Open Bionics debuts inexpensive Star Wars inspired prosthetic arm at “Fashion Finds the Force” themed charity event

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Star Wars and fashion intersected in London last week at a star studded event themed “Fashion Finds the Force.” Open Bionics, a robotics company that creates low-cost bionic hands for all ages, debuted a 3D printed Star Wars themed prosthetic arm at the event, which was auctioned off for charity, along with 20 other items.

A recurring theme in the Star Wars movies is that many characters invariably lose an arm. Anakin, for instance, loses his arm in Episode II: Attack of the Clones, before losing nearly all his limbs in Episode III: Revenge of the Sith upon descending into Darth Vader. And in Episode V: The Empire Strikes Back, Darth Vader severs Luke Skywalker’s arm upon revealing to the young Jedi that he is his father. Luke can be seen sporting a new bionic arm at the end of the movie.

Luke’s bionic arm was chalked up to the world of science fiction along with light sabers and tractor beams. In recent years, however, technology portrayed in the Star Wars franchise has been melding into reality. According to Open Bionics, they can now print a custom fitted 3-D prosthetic forearm and hand in 48 hours. Even more remarkable, the prosthetic arm costs just over $3,000, which is only a tenth of the price of many other products on the market.

Restoring balance to the forearm

Open Bionics debuted their special 3D printed arm as part of the ‘Fashion Finds the Force’ themed fashion show in light of the new Star Wars movie, Episode VII: The Force Awakens, which will air in theaters in just a few weeks. The 3D printed arm was part of a jumpsuit, which had 10,000 Swarovski crystals sewn into it. The jumpsuit was intended to mirror the “jump to hyperspace” scenes when Han Solo’s Millennium Falcon spaceship travels quicker than the speed of light.(1)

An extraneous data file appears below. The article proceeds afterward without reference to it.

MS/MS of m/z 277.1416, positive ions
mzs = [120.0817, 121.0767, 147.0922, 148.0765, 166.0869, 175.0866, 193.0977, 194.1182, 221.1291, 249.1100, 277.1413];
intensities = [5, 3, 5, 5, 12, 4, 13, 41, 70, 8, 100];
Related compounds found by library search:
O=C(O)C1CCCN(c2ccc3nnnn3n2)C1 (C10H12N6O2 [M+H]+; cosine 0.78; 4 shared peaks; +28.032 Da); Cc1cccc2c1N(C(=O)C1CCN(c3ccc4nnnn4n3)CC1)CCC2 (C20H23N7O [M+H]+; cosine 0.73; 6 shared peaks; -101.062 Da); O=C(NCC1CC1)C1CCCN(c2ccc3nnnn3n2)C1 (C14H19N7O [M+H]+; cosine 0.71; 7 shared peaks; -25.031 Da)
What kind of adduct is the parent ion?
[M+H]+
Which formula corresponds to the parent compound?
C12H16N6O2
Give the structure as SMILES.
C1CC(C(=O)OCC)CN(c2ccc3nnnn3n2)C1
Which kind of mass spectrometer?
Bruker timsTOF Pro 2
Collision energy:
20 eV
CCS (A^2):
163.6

“Culturally the Star Wars films have had such a big cultural impact, from art through to fashion,” explained head of the Fashion Innovation Agency at London College of Fashion, Matthew Drinkwater.(1)

“So we thought: How could we reboot that? We wanted to put together something that shows the very best of the new talent in the country but also looks really relevant for today to reflect the fact this film is about a new generation.”(1)

But why is the 3D prosthetic limb so much cheaper than its potential competitors? To begin with, the Open Bionics prosthetic device was an outgrowth of the Indiegogo crowdfunding project; an open source initiative dedicated to making robotic prosthetic hands accessible to amputees. The project raised $68,428 in its first month, and was funded by more than 1,000 supporters.(2,3)

The prosthetic hand uses myoelectric signals to detect muscle movement beneath the skin. By detecting flexing muscles in the forearm, the device is capable of opening and closing the grip of the hand. The technology isn’t capable of sentience yet, but the sensors do recognize the muscle movement to move the hand.

When science barrows from science fiction

The 3D printed arm isn’t just a handy (forgive the pun) fashion accessory, or a staple of the Star Wars franchise. It offers hope to young amputees in desperate need of an affordable prosthetic. The device was modeled by Grace Mandeville, who lacks a forearm. Other prosthetic arms cost anywhere from $3,000 to $30,000.(4)

“The hand has individual finger movements,” Joel Gibbard, CEO of Open Bionics, told sources. “You can point and pinch and move each one independently from each other to make different grip patterns. As Grace Mandeville doesn’t have a forearm, we placed myoelectric sensors on her deltoid muscles on her shoulders to control it.”(1)

The current 3D printed arm is a prototype, but Gibbard is optimistic that the device will be on the market within a year. In October, Open Bionics released three other prosthetic devices modeled after child-oriented movies including Frozen, Iron Man and, of course, Star Wars.

Sources include:

(1)  3Ders.org
(2) TechTimes.com
(3) IndieGogo.com
(4) Disabled-World.com